The National Institute of Environmental Health Science (NIEHS), part of the National Institutes of Health (NIH), is seeking input from both researchers and the public for its 15-month strategic planning process. One can propose "visionary ideas" or comment on proposed ideas through April 30. Also, NIEHS is seeking nominations of participants for a stakeholder community workshop in mid-July in Research Triangle Park, NC.
The White House Council on Environmental Quality has issued instructions for agencies to engage in climate change adaptation planning, as recommended by the Interagency Climate Change Adaptation Task Force in its October 2010 Progress Report to the President. Each agency is directed to name a senior official responsible for carrying out climate change adaptation planning, create a climate change adaptation policy intended to increase agency understanding of climate change, as well as to evaluate and learn from experiences.
On March 2 the Presidential Commission for the Study of Bioethical Issues issued a request for public comments on federal and international standards related to the issue of human subjects in federally supported research, particularly "the existing standards for protecting human subjects, both domestically and internationally; how the current system of global research works in practice; and the ethical and social justice issues that emerge from the current research system." Comments are due by May 2.
The United States Geological Survey (USGS) is requesting public input on its six science strategies. The strategies will used in setting priorities and implementation planning for future research activities at the agency, which was reorganized in 2010.
NOAA's National Marine Fisheries Service (NMFS) is seeking public comment through April 11 on a draft national aquaculture policy. Nearly half the fish consumed worldwide are produced by aquaculture, or fish farming, and a significant portion of future increases in the global seafood supply will come from aquaculture. The draft policy provides guidance for NOAA's actions regarding the development of all forms of marine aquaculture, from shellfish farming and habitat restoration to the culture of marine fish and algae on land and offshore.
Further planned aspects of the organizational structure of the proposed NIH National Center for Advancing Translational Research (NCATS) emerged during a meeting of the NIH Scientific Management Review Board (SMRB). The new NCAT organization plan, which incorporates public comments received on an earlier draft model, would include the Clinical and Translational Science Award program, Therapeutics for Rare and Neglected Diseases program, the Cures Acceleration Network (established by the healthcare reform bill), and FDA-NIH collaborative efforts in regulatory science. The Institutional Development Award (IDeA) program and SBIR/STTR development grants would move to the National Institute of General Medicine. The NIH Office of the Director would manage the Scientific Education Partnership Awards (SEPA), as well as a new Infrastructure Unit that would house the non-human primate research centers and training in animal medicine. The proposed NCAT model continues to draw controversy, despite overwhelming support from the SMRB.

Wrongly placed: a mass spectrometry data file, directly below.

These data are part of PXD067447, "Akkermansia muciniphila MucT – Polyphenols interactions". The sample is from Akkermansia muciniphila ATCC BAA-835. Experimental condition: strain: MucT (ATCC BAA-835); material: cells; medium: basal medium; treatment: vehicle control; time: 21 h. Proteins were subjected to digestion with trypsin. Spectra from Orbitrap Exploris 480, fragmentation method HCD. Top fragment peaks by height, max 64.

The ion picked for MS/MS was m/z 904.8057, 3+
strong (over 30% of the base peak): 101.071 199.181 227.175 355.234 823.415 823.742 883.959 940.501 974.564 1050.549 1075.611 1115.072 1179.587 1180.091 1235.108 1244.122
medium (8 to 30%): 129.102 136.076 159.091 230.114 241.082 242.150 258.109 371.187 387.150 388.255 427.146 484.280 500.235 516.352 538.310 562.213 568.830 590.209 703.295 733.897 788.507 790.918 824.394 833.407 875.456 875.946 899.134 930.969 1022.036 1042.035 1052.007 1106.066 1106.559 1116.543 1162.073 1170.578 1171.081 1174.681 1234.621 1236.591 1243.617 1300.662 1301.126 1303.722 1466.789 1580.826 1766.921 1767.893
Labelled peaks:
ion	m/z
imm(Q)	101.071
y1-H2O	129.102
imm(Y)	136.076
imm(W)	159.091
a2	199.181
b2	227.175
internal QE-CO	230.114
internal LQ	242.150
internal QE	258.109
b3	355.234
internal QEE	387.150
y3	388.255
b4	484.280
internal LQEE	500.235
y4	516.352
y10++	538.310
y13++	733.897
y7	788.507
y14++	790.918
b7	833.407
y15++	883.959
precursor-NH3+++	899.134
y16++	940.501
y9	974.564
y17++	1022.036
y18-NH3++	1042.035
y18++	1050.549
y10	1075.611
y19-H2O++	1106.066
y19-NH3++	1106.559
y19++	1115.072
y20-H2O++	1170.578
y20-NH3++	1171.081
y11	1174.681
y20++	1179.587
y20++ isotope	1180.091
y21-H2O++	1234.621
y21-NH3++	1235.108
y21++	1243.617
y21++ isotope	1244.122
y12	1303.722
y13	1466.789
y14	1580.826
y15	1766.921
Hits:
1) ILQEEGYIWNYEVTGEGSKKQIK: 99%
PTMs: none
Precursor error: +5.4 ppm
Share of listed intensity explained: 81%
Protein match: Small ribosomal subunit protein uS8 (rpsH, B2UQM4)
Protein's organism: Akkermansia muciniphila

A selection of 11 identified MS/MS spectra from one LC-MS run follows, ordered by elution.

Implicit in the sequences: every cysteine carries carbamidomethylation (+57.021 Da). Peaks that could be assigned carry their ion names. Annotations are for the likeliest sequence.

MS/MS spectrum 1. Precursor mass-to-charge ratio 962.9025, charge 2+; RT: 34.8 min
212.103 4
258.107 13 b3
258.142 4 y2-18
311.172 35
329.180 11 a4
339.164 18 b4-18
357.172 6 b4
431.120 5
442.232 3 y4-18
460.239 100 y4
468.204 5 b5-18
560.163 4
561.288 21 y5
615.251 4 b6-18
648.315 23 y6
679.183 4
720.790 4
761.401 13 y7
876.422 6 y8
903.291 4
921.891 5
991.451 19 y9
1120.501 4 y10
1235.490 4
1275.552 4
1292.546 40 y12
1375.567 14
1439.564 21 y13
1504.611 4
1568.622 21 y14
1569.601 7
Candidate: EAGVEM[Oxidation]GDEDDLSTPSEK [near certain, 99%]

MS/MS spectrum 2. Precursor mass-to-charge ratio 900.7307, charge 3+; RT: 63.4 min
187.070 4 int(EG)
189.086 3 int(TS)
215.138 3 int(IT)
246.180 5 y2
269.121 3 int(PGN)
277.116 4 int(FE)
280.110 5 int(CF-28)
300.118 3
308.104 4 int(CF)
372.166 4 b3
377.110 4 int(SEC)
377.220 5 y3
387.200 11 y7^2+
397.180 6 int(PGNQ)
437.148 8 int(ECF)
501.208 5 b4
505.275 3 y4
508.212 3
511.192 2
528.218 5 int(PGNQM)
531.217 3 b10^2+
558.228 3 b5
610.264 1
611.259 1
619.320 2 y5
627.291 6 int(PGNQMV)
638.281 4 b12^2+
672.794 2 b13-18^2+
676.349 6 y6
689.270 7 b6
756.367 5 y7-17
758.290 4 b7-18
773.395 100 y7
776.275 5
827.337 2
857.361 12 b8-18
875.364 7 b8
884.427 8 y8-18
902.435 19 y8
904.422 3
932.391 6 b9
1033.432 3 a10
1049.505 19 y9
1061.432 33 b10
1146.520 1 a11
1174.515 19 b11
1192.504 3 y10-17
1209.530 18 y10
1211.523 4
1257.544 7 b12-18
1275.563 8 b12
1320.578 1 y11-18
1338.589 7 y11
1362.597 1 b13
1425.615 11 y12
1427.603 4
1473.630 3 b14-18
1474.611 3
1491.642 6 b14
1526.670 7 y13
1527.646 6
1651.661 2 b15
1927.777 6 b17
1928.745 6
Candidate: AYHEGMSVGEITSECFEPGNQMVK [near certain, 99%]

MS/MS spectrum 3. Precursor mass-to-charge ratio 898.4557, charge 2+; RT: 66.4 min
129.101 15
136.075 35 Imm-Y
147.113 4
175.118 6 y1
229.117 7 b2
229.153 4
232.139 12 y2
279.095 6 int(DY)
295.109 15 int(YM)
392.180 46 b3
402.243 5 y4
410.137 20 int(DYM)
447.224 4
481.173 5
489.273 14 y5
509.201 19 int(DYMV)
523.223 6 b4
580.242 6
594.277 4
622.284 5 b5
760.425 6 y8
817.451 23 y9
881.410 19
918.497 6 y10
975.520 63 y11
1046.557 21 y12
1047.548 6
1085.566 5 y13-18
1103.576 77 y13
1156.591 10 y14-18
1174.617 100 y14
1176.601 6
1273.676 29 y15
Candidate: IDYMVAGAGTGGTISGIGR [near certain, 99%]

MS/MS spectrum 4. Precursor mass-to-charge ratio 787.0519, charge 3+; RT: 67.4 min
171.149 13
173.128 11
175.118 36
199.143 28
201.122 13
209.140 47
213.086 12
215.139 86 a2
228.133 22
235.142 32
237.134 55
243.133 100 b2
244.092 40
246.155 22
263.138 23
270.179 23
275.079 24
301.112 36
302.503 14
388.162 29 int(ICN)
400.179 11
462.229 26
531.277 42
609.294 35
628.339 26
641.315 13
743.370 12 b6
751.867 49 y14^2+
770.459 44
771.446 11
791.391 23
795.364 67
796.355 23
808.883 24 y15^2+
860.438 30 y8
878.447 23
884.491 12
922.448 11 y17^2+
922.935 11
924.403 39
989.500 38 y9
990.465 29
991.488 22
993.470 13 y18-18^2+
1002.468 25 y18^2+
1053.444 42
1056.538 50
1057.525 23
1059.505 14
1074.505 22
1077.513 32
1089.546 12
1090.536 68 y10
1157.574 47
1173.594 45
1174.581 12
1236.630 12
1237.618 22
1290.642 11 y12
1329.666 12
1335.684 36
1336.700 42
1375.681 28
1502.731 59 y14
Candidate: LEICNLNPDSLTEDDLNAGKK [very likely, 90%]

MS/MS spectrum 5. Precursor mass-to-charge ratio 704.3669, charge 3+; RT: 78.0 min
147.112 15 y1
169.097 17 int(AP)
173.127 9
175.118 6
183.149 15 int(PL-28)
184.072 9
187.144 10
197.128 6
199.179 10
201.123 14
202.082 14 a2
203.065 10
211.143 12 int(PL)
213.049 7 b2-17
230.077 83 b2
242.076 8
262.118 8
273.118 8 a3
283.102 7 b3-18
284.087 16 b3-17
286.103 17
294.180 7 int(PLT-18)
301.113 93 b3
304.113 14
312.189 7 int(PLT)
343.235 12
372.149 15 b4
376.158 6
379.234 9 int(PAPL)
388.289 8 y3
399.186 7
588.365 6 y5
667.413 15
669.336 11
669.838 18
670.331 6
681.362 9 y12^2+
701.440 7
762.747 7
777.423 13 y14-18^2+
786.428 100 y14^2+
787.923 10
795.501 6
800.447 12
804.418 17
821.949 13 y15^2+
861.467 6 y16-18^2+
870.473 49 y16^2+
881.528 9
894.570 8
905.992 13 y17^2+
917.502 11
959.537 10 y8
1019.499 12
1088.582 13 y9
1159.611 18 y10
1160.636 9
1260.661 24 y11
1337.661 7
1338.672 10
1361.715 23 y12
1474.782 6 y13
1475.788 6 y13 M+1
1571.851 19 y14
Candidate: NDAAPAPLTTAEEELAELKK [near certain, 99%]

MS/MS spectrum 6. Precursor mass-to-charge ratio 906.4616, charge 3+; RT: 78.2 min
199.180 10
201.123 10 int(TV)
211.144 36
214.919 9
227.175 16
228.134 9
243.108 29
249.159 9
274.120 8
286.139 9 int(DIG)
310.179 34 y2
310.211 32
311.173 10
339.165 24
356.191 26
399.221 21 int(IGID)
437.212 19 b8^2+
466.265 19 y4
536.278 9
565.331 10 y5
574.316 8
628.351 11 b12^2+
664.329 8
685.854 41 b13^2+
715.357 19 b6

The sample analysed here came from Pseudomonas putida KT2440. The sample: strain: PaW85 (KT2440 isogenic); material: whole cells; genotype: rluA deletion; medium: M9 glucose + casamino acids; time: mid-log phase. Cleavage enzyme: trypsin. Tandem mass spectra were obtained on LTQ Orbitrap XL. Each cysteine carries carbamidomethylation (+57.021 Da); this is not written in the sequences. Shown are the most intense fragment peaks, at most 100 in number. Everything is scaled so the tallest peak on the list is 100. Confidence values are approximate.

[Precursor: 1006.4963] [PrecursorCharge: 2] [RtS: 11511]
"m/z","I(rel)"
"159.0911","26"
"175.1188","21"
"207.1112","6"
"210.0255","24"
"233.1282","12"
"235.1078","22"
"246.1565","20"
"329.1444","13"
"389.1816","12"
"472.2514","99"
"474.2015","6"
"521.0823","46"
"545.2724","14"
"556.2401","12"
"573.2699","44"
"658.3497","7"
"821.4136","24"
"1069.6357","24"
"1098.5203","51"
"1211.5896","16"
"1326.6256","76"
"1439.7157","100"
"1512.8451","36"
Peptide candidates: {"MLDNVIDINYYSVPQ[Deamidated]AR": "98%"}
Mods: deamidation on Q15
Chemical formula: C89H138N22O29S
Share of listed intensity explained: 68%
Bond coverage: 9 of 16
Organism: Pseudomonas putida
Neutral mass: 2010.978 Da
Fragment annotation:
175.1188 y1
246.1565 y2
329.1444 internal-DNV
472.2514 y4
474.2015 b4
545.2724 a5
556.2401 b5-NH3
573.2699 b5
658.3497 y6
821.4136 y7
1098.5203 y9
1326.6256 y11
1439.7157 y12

The Department of Commerce Inspector General found no evidence that scientists at the National Oceanic and Atmospheric Administration (NOAA) inappropriately manipulated data or deviated from appropriate peer review processes during an investigation related to the 2009 leaking of e-mails from the University of East Anglia Climatic Research Unit. The report was requested by Senator James Inhofe (R-OK), ranking member of the Senate Environment and Public Works Committee.
The National Science Foundation (NSF) announced that its Division of Science Resources Statistics (SRS) is being renamed and given broader responsibilities, in keeping with requirements of the America COMPETES Reauthorization Act. It is now called the National Center for Science and Engineering Statistics (NCSES), and is one of 13 federal statistical centers. It "will serve as a central federal clearinghouse for the collection, interpretation, analysis and dissemination of objective data on science, engineering, technology and research and development." In addition to this core function, NCSES will have an expanded set of responsibilities including "collection of data related to U.S. science, technology, engineering and mathematics education and to U.S. competitiveness in science, engineering, technology and research and development."
The White House has released its Strategy for American Innovation, an updated version of the strategy released in September 2009. The report calls for, among other things, patent reform, the accelerated development of clean energy technologies, the promotion of Startup America, and improvements in K-12 education through such programs as Advanced Research Projects Agency – Education (ARPA-ED), Race to the Top, and Change the Equation.
The Technology Innovation Program (RS22815)
- Electricity Grid Modernization: Progress Being Made on Cybersecurity Guidelines, but Key Challenges Remain to be Addressed (GAO-11-117)
- Nuclear Weapons: National Nuclear Security Administration Needs to Ensure Continued Availability of Tritium for the Weapons Stockpile (GAO-11-100)